If Jimmy Carter was the worst guy the country ever produced, we’re doing pretty well—but surely it was his nagging reminders that there were limits to our national power that account for his ranking. New York Times columnist Ross Douthat wrote an embarrassed piece earlier this fall about the failure of conservatives to take climate change seriously—it was the ’70s, “a great decade for apocalyptic enthusiasms,” that turned many of them off, he concluded. That’s not much of an argument—it’s like saying “conservatives mostly got it wrong on civil rights, so let’s never listen to them again about liberty and freedom.”
But, of course, conservatives didn’t get it mostly wrong about civil rights – their vote was the critical part of passing the legislation that Democrats tried to filibuster and block. Yes, they were “Southern Democrats”, but they certainly weren’t “conservatives”, i.e. “the right”.
Anyway, this all boils down to McKibben wanting a carbon tax and assuring us that if we’d do that and do it quickly we’d probably be 90% of the way to solving the problem. Of course, no word from the sun as to whether it would cooperate if we’d just take a bit more money into government for our emissions. After McKibben chastises his lefty friends for their desire to do away with the internal combustion engine, he gives us this simplistic “solution” in its place. And then wonders about the right’s skepticism?
Finally McKibben appeals to the tradition of right intellectualism hoping that it will reassert itself and go along with the Chicken Little faction. I wonder – given his obvious unfamiliarity with the real arguments of the right and the science that supports it if perhaps that intellectualism has already “asserted” itself and is calling on the left to do the same.
Don’t hold your breath.
While Senators Graham, Kerry and Lieberman scramble around telling you how bright the energy future will be if they are able to pass their carbon tax bill, here’s a sober reminder of what it will actually bring to working Americans:
To meet the Obama administration’s targets for cutting greenhouse gas emissions, some researchers say, Americans may have to experience a sobering reality: gas at $7 a gallon.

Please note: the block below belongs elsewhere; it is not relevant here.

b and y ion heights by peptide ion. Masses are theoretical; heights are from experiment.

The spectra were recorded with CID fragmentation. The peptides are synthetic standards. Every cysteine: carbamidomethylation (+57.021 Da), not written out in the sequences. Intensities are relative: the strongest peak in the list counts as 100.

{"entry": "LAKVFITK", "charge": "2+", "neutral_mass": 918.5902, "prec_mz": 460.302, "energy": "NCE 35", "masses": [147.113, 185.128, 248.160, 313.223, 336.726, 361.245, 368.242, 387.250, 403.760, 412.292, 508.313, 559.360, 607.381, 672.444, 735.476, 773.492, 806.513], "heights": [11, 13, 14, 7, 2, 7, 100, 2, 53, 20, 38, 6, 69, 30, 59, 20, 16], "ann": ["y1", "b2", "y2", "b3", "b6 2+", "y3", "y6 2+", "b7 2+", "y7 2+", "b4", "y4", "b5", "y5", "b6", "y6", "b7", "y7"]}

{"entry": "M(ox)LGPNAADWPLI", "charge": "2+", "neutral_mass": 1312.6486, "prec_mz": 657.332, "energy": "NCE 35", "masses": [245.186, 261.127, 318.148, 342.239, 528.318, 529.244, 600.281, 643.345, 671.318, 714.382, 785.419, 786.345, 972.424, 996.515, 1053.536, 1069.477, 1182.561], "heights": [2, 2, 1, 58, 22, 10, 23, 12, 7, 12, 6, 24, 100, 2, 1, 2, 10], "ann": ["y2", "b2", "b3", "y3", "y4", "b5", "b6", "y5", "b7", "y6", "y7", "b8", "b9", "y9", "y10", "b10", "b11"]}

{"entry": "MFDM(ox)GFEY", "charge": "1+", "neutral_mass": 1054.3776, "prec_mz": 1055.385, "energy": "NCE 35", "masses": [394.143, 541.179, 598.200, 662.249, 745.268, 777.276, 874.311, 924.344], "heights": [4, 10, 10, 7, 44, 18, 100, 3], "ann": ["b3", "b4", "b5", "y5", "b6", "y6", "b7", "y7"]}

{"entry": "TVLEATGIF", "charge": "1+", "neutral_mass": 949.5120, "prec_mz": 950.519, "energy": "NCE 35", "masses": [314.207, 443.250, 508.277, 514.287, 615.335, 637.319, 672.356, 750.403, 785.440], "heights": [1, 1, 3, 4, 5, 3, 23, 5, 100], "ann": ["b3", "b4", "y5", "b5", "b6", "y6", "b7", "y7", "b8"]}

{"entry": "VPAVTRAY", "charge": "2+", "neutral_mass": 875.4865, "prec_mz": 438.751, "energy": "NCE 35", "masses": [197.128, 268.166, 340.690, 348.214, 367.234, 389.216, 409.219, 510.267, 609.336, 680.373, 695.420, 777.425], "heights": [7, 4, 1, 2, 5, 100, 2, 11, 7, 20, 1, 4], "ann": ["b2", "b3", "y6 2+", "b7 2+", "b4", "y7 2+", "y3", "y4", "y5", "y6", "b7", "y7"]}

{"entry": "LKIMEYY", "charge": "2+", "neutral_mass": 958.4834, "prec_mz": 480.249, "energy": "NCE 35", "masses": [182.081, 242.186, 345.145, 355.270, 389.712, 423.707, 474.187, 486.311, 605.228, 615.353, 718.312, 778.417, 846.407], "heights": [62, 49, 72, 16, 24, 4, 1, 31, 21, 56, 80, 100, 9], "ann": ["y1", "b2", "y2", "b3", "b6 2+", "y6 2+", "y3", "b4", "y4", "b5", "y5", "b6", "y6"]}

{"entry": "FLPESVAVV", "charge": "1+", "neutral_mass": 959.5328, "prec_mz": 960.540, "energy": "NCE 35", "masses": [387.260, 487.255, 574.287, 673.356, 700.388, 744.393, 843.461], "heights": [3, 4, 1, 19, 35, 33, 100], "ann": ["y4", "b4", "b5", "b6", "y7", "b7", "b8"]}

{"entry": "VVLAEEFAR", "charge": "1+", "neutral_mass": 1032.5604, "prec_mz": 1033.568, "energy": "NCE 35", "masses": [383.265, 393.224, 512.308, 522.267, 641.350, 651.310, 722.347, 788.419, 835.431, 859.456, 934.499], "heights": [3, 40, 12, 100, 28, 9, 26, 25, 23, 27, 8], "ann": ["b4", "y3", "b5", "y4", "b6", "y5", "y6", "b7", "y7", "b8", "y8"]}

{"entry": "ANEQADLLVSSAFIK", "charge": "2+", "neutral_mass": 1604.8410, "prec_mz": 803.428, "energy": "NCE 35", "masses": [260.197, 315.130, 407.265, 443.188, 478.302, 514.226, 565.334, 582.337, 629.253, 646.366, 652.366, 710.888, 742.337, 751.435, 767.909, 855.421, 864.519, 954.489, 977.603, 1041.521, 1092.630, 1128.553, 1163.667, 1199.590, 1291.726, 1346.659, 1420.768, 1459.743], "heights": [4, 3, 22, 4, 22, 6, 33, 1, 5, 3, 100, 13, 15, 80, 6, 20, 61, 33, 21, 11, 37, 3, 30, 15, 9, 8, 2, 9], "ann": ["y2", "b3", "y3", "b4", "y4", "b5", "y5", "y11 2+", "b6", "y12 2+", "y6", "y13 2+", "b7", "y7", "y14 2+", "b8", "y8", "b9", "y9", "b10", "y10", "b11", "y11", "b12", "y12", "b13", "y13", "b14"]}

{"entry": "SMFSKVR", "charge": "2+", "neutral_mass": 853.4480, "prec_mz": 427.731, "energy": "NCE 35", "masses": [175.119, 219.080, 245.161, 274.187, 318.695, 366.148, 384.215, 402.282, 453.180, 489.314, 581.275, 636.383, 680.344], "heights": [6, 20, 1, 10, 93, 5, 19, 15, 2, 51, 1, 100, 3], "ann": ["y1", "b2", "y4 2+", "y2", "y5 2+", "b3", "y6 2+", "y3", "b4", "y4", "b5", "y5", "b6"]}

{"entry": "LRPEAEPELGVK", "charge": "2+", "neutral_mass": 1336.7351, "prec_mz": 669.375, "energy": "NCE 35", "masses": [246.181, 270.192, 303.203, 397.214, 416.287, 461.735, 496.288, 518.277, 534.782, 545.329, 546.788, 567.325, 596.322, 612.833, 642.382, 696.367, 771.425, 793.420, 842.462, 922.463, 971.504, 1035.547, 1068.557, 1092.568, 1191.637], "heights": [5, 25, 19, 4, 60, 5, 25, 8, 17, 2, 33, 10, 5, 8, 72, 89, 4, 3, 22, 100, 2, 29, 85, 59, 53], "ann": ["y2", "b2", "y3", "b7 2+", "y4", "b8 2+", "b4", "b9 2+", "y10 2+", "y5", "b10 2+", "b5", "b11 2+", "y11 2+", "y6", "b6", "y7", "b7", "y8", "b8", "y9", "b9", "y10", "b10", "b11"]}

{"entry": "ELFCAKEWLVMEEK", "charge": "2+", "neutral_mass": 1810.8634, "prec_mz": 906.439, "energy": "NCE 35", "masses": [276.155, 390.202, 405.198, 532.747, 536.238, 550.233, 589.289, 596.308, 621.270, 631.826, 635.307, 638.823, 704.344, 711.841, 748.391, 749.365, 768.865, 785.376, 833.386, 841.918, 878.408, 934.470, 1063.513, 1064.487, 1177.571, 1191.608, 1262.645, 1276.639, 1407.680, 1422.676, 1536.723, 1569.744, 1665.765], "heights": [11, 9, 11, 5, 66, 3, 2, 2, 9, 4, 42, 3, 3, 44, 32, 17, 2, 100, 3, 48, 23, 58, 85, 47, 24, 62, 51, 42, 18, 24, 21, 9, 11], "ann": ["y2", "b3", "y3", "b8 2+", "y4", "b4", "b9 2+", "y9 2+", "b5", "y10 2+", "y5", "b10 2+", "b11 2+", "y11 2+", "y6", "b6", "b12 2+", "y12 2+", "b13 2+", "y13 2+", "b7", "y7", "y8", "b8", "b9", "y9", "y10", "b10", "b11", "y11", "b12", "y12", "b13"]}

To reduce carbon dioxide emissions in the transportation sector 14 percent from 2005 levels by 2020, the cost of driving must simply increase, according to a forthcoming report by researchers at Harvard’s Belfer Center for Science and International Affairs.
Not might increase. Must. Those targets are 10 years in the future. So “must” has to begin to take effect pretty soon if they’re to be met, wouldn’t you say?
As for that promise that 95% of Americans won’t see their taxes increased by a dime? Well, Obama’s agnostic about that now.
Take a good look at the figure and try to visualize the impact on your family’s budget. Also remember the transportation sector uses 70% of carbon based fuels. So not only is gas going to cost you about $4.50 more a gallon in taxes, every single necessity and consumer good you purchase will cost you more as well. Factor that in as well. Now try to imagine the impact on a struggling economy.
There are different ways to skin the taxation cat – and income taxes are only one of them. Of course it really doesn’t matter to you how they do it, the result remains the same: less money for you to use on your priorities and needs.
QandO founder Jon Henke posted at The Next Right yesterday with a suggestion for Republicans that I didn’t think would be very controversial: that they should propose swapping out the payroll tax in favor of a carbon tax. I’ve established that I’m all for that idea. Though I would go farther, it’s a good idea on its own, especially when unemployment is high and hours worked are very low.
Go over there and read his reasoning (please don’t comment unless you’ve read it). It makes a lot of sense, whether you believe in anthropogenic climate change or not. Well, unless you do believe in it, and think it’s such a good thing that it overwhelms the benefits of switching from a relatively destructive tax to a better one.